How To Retrofit A Pick And Place Machine For OpenPnP, In Detail

[Erich Styger] owns a Charmhigh CHM-T36VA pick and place machine, which he describes as well-built and a great value of hardware for the money. However, the software end is less impressive, with a proprietary controller that is functional but not great. The good news is that it is possible to retrofit the machine to use the OpenPnP framework, which is open-source and offers more features. Even better, [Erich] has already done and documented all the hard parts!

The CHM-T36VA has two heads, vision system, and uses drag feeders.

The conversion requires upgrading a few hardware parts such as the cameras, replacing the controller’s firmware, then installing and configuring OpenPnP (which runs on an attached PC.)

[Erich] does not recommend this conversion for anyone who is not very familiar with electronics, or has any worries about voiding warranties. Barring that, he suspects the conversion could be done in about a day or two’s worth of focused work. It took him two weeks, including time spent fine-tuning the first production job. He says the bulk of the time was spent on configuration, but he has shared his configuration on GitHub in the hopes that it will save a lot of time for anyone using the same hardware.

After populating some 300 boards and placing over 7000 parts, he’s very happy with the results. The machine places between 600 and 700 parts per hour, so speed might not be amazing but it’s perfectly serviceable. [Erich] finds that while the machine runs a little slower than it did with the original controller, it also runs much smoother and quieter overall. In return he gets what he truly wanted: a pick and place machine whose operation and configuration is entirely open and accessible. You can see it in action in the video, embedded below.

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Using TL Smoothers For Better 3D Prints

Some 3D printers will give you prints with surfaces resembling salmon skin – not exactly the result you want when you’re looking for a high-quality print job. On bad print jobs, you can usually notice that the surface is shaking – even on the millimeter scale, this is enough to give the print a bumpy finish and ruin the quality of the surface. TL smoothers help with evening out the signal going through stepper motors on a 3D printer, specifically the notoriously noisy DRV8825 motor drivers.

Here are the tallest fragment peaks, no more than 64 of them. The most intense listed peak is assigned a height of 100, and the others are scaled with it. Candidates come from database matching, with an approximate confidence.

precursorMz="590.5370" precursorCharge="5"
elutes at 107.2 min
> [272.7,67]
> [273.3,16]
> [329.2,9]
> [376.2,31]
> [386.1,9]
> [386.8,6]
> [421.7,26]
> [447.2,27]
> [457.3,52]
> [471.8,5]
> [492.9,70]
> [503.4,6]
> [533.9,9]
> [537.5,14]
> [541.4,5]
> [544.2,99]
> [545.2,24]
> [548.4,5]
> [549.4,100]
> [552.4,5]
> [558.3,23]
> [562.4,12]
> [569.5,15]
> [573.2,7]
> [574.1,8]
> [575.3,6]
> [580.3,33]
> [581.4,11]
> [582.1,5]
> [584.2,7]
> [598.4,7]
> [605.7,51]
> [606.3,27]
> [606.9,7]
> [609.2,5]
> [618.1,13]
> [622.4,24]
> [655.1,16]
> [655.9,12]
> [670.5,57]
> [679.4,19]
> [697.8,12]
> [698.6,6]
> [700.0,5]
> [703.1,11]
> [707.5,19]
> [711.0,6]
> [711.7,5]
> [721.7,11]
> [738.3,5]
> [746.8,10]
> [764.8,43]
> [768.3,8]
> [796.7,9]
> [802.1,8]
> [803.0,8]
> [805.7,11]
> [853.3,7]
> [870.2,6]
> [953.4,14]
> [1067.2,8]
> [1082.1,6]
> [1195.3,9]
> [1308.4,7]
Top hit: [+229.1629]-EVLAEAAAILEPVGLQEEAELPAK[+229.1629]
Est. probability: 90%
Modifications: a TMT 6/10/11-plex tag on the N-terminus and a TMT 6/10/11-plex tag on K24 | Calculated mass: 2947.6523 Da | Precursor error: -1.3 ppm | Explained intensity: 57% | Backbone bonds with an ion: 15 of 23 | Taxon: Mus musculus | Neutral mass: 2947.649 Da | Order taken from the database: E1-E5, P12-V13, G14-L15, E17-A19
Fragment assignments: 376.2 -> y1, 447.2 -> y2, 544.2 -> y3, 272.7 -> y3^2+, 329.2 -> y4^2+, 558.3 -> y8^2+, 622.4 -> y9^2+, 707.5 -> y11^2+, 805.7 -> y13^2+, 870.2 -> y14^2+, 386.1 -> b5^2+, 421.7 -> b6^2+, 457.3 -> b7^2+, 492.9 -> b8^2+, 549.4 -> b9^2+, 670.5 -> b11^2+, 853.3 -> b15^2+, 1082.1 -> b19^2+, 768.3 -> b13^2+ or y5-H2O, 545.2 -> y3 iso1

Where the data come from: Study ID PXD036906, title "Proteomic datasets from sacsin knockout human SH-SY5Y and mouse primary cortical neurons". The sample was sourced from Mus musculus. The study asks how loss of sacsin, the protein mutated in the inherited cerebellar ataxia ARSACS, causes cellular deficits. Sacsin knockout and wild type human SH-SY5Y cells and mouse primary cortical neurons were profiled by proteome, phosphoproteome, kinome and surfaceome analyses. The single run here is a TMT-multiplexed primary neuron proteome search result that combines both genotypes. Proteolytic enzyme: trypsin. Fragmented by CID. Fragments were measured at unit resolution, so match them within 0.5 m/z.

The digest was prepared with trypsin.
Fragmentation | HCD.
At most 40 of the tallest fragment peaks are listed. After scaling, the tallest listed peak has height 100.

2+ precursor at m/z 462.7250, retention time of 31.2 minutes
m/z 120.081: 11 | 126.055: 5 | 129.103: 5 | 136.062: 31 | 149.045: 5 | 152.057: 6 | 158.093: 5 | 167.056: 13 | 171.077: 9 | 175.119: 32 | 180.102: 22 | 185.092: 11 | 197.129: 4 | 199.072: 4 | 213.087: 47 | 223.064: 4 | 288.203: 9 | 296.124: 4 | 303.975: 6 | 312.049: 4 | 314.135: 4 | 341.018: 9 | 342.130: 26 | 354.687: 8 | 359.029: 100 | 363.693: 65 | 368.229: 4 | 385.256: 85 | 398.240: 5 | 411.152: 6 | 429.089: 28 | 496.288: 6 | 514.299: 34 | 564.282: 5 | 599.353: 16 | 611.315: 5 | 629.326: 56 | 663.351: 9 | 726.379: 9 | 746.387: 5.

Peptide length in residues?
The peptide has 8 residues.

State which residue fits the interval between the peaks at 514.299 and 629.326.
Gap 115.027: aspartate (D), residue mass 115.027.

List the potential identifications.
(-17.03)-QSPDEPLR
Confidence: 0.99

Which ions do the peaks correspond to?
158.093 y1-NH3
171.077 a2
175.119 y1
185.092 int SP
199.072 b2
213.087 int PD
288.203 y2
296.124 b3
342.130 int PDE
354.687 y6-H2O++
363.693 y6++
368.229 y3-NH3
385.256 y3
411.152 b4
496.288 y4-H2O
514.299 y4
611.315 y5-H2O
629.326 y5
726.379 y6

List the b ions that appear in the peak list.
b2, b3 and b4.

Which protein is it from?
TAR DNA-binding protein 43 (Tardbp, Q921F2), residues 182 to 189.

Analyzing the sine wave for the DRV8825 usually shows a stepped signal, rather than a smooth one. Newer chips such as the TMC2100, TMC2208, and TMC2130 do a much better job at providing smooth signals, as do cheaper drivers like the commonly used A4988s.

[Fugatech 3D Printing] demonstrates some prints from a D-Force Mini with an MKS Base 1.4 smoother-based control board, which is easier to use and smarter than Marlin. On the two prints using smoothers, one uses a board with four diodes, while the other was printed with a board with eight diodes. [Mega Making] compares how the different motor drivers work and experimentally shows the stuttering across the different motors before and after connecting to the smoothers.

The yellow and pink traces are the current for each phase of the motor. The blue and green traces are the voltages on each terminal of the phase with the yellow current. [via Schrodinger Z]
A common problem with DRV8825 motors is their voltage rating, which is lower than most supplies. When a 3D printer is moving slower than 100mm/min, the motor is unable to move smoothly.


[Schrodinger Z] does a bit of digging into the reason for the missing microsteps, testing out different decay modes in DRV8825s and why subharmonic oscillations occur in the signals from the motor.

The driver consequently has a “dead zone” where it is unable to produce low currents. Modifying the motor by offsetting the voltage by 1.4V (the point where no current flow) would allow the dead zone to be bridged. This also happens to be the logic behind the design for smoothers, although it is certainly possible to use different diodes to customize the power losses depending on your particular goal for the motor.

Debugging signal problems in a 3D printer can be a huge headache, but it’s also gratifying to understand why microstepping occurs from current analysis.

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New Part Day: Smoothie For RAMPS

When it comes to 3D printer controllers, there are two main schools of thought. The first group is RAMPS or RAMBo which are respectively a 3D printer controller ‘shield’ for the Arduino Mega and a stand-alone controller board. These boards have been the standard for DIY 3D printers for a very long time, and are the brains for quite a few printers from the biggest manufacturers. The other school of thought trundles down the path of ARM, with the most popular boards running the Smoothie firmware. There are advantages to running a printer with an ARM microcontroller, and the SmoothieBoard is fantastic.

Re-ARM for RAMPS — a Kickstarter that went live this week — is the middle ground between these two schools of thought. It’s a motherboard for RAMPS, but brings the power of a 32-bit LPC1768 ARM processor for all that smooth acceleration, fine control, and expansion abilities the SmoothieBoard brings.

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